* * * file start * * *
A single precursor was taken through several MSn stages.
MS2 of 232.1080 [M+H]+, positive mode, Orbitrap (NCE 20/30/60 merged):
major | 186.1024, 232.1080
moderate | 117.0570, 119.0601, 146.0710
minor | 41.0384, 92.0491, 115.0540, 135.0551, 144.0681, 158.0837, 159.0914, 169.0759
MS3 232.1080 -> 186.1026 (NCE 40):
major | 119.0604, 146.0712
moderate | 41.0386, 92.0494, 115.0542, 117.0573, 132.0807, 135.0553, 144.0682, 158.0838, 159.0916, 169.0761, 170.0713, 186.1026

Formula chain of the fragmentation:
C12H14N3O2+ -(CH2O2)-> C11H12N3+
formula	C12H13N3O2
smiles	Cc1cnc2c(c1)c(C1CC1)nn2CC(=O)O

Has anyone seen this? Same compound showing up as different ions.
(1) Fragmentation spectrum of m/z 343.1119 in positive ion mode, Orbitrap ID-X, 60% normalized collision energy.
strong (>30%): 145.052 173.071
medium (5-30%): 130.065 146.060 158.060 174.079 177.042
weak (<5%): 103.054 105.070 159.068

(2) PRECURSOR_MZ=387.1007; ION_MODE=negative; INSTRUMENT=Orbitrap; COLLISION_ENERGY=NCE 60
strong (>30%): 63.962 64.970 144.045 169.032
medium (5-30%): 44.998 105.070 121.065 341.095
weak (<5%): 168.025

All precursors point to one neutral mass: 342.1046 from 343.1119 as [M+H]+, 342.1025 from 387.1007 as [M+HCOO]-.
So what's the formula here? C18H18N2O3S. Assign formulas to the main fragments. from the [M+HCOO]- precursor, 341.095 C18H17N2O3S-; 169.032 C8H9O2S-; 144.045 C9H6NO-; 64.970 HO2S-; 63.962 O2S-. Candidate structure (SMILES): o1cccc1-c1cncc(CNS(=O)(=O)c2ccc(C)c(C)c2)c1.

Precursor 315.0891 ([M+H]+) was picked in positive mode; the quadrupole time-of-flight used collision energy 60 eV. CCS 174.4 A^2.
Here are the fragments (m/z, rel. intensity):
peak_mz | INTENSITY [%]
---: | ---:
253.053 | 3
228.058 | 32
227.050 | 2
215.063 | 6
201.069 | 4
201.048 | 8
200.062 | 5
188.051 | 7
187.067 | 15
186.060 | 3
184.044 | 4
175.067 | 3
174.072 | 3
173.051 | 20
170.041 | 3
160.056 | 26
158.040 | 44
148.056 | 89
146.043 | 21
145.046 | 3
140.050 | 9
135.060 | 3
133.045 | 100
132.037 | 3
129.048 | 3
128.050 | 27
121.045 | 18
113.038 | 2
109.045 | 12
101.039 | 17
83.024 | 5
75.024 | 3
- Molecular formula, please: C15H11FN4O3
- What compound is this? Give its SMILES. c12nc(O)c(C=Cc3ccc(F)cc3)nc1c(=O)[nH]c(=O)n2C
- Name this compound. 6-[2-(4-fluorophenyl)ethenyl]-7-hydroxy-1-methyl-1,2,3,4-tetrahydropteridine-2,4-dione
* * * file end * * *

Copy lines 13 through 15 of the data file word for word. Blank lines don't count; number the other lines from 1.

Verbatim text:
Has anyone seen this? Same compound showing up as different ions.
(1) Fragmentation spectrum of m/z 343.1119 in positive ion mode, Orbitrap ID-X, 60% normalized collision energy.
strong (>30%): 145.052 173.071